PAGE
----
You know you’re at a behavioural economics conference when your bladder movements are being "nudged" by a plastic football goal inside the toilet bowl and it is a set of blue footsteps, not a sign or a person, that is leading you down three flights of stairs to the main hall.
The Park Plaza Westminster was the setting for last week’s Behavioural Exchange 2015, a gathering of academics and policy-makers from 20 countries. Or, as one delegate, Andy Hollingsworth, Tweeted: "It’s basically like Glasto for behavioural scientists."
It was hosted by the Behavioural Insights Team, the UK government’s controversial "nudge unit" that has been running for five years.
During its existence, the unit has grown to more than 50 staff and claims to have saved the government at least £300 million through the introduction of small but effective actions. The most famous example is its addition into tax-reminder letters of a sentence saying most other people living in the recipient’s postcode had paid on time. Rates of payment increased by 15 per cent – the equivalent of £30 million extra revenue if expanded from the test areas to a national level.
David Halpern, the chief executive of BIT, is now on a mission to spread the behavioural economics message and sell copies of his new book, Inside The Nudge Unit.
During one session, he said that his initial explorations into using behavioural science in policy decisions when he worked for Tony Blair sparked intense media criticism that it was the "nanny state on speed".
But now, he says the approach has become popular. Halpern added: "We are trying to unpack the black box of casual processes using behavioural science. We’ve conceptually stumbled upon a new bit of the rainforest."
After skulking around on the outskirts, it would seem that applied psychology is having a moment. The success of the nudge unit has led HM Revenue & Customs to set up its own behavioural insights team, and governments in Australia, Singapore, Germany and the US are also in the process of creating similar divisions.
But are there lessons here for advertisers? The message was mixed. In some sessions, such as the debate on public health, there was an admission that the private sector was ahead of the public sector.
As Sam Kass, the former White House chef and senior policy advisor for nutrition policy, explained: "The public health community have been saying: ‘Eat broccoli, it’s got fibre.’ But companies selling unhealthy products have been saying: ‘Eat this, you’ll be full of happiness and love.’ Happiness and love will beat fibre every time. The public health community has to make its language more welcoming and accessible."
But the Engine president, Robin Wight, who attended the conference, thinks adland should wake up to behavioural economics’ potential. "Our industry has treated much of the learnings from behavioural sciences as a creative cabaret to talk about at speeches rather than to make a huge difference for the clients we work for. I think the clients like Unilever are now in the lead and the industry needs to learn about what’s happening."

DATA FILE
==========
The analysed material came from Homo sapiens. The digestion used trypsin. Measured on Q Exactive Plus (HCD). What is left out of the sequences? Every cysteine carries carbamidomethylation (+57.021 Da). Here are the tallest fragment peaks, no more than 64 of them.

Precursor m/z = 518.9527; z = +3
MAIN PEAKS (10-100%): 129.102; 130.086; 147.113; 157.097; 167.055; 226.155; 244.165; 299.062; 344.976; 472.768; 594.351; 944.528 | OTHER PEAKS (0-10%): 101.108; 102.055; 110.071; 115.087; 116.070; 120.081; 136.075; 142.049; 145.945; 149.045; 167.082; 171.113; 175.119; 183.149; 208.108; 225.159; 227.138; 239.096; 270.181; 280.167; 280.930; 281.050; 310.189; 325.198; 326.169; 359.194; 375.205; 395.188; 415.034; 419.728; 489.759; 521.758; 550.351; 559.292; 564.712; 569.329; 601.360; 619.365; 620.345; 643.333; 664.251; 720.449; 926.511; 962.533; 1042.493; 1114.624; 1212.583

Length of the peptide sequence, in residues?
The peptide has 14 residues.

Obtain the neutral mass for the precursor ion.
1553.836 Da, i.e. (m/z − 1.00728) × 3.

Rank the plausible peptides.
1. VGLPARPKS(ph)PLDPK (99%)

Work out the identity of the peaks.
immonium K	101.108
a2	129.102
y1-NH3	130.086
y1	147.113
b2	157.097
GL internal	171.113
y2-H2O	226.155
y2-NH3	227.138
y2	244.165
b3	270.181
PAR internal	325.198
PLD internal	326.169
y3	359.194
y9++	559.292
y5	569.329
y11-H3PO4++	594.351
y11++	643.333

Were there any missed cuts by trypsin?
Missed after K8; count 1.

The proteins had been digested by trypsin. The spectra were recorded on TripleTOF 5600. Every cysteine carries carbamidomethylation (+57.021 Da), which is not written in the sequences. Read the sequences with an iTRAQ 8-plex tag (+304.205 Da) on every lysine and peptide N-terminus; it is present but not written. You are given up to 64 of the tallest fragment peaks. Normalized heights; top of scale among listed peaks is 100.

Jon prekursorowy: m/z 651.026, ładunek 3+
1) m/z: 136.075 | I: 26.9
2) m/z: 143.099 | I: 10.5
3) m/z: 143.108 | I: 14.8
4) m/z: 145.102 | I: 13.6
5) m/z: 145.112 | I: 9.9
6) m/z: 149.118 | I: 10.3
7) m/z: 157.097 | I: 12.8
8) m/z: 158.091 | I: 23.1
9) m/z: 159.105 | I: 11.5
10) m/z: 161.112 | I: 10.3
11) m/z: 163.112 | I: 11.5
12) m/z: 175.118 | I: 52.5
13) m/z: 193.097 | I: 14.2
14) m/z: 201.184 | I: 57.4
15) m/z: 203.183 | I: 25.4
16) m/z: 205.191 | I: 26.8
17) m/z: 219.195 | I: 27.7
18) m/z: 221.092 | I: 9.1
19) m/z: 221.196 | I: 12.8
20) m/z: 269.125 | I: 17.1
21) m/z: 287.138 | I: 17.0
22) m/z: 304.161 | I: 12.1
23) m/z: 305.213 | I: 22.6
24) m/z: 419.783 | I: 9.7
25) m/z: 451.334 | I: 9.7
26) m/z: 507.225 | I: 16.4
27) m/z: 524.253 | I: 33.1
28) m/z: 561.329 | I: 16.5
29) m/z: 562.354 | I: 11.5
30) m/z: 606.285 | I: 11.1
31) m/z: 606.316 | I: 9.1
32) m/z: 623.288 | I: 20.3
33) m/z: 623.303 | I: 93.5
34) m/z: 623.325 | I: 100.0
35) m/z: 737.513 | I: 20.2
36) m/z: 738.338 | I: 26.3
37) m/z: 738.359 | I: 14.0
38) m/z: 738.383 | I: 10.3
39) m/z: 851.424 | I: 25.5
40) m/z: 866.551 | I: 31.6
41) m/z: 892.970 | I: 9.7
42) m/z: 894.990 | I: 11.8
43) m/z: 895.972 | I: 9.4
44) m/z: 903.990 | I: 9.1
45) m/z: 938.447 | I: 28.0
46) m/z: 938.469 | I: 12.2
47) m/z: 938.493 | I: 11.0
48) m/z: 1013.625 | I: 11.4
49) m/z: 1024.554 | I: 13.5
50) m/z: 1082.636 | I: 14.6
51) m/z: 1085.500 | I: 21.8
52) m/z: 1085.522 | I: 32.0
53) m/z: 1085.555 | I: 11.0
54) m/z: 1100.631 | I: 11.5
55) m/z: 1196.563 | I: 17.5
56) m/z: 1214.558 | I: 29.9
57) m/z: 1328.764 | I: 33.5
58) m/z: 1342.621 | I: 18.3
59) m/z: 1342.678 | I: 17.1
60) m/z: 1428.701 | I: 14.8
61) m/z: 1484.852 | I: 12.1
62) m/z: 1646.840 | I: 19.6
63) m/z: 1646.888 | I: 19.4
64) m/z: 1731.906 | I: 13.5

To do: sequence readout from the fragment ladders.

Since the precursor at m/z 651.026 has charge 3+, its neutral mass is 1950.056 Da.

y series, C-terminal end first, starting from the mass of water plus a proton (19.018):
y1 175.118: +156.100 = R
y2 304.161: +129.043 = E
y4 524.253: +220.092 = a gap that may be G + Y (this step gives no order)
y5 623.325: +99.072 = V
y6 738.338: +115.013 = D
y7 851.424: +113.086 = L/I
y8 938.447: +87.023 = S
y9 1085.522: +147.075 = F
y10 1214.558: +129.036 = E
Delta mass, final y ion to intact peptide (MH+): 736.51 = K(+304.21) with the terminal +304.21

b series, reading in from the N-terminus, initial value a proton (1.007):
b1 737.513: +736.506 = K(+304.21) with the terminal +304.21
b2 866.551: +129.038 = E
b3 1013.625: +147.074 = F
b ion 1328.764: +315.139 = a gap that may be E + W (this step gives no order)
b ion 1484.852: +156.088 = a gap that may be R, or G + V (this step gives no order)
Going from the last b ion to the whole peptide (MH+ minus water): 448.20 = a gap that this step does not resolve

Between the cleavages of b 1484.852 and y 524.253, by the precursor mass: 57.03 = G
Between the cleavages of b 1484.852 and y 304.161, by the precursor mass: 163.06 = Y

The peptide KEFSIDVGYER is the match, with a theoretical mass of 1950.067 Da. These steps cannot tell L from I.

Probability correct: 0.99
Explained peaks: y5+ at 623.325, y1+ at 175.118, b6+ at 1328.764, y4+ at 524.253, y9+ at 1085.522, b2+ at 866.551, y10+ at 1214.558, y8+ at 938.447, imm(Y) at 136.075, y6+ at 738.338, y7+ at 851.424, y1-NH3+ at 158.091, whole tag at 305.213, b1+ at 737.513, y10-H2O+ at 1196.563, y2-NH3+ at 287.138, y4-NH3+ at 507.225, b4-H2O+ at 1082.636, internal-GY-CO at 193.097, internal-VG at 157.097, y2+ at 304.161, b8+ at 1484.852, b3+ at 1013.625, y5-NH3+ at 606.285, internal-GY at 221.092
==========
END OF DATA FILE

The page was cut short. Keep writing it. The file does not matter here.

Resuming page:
For Halpern, the next challenge for his team is to take on bigger challenges such as obesity, extremism and conflict. "We should do it with humility; it’s still a young field, but we do have something fresh to say from this discipline," he said.
Either way, it is incumbent on both realms to ensure these techniques are used in a responsible way. Or as Richard Thaler, a co-author of Nudge, always signs in his books: "Nudge for good."
What we learned from Behavioural Exchange 2015
1. Different people rarely make the same decision
Daniel Kahneman, the Nobel Prize-winning economist and author of the seminal book Thinking Fast And Slow, was interviewed by Thaler. Kahneman’s current focus is on reducing "noise" in organisations – when two people make a different call on the same decision (approving loans or picking stocks, for example). Although people expect the difference to only be about 5-10 per cent, the difference in one organisation he tested was 40 per cent. "Everyone assumes other good people would make the same decision as they would. But people rarely make the same decision," Kahneman said. Companies’ lack of knowledge about this means they do not correct for it, and this is a problem, he added. The remedy is to introduce more structure to the decision-making process.
2. Other people are better behaved than we think
People in the UK overestimate how badly other people behave, according to new research from BIT and Ipsos Mori. We consistently underestimate the amount of tax people pay and how much exercise they do, while we overestimate the amount of sugar they eat. This is significant because an individual’s behaviour is strongly influenced by what they think others are doing. "If we think others are cheating, not saving enough or not eating healthily, then we’re much more inclined to do the same ourselves," Halpern says.
3. Men give more money to attractive fundraisers
When Nichola Raihani, a senior research associate at University College London, analysed activity on a donations platform, she found some interesting biological motivations for giving. Pages with photos attracted more donations. Pictures of people smiling were seen as more attractive and led to increased generosity. And when men donated to the most attractive female fundraisers or were in competition with other men, they gave four times more. Large donations acted as an anchor. Raihani’s advice? "Get your most generous friends to donate first, as they will act as an anchor for subsequent donations."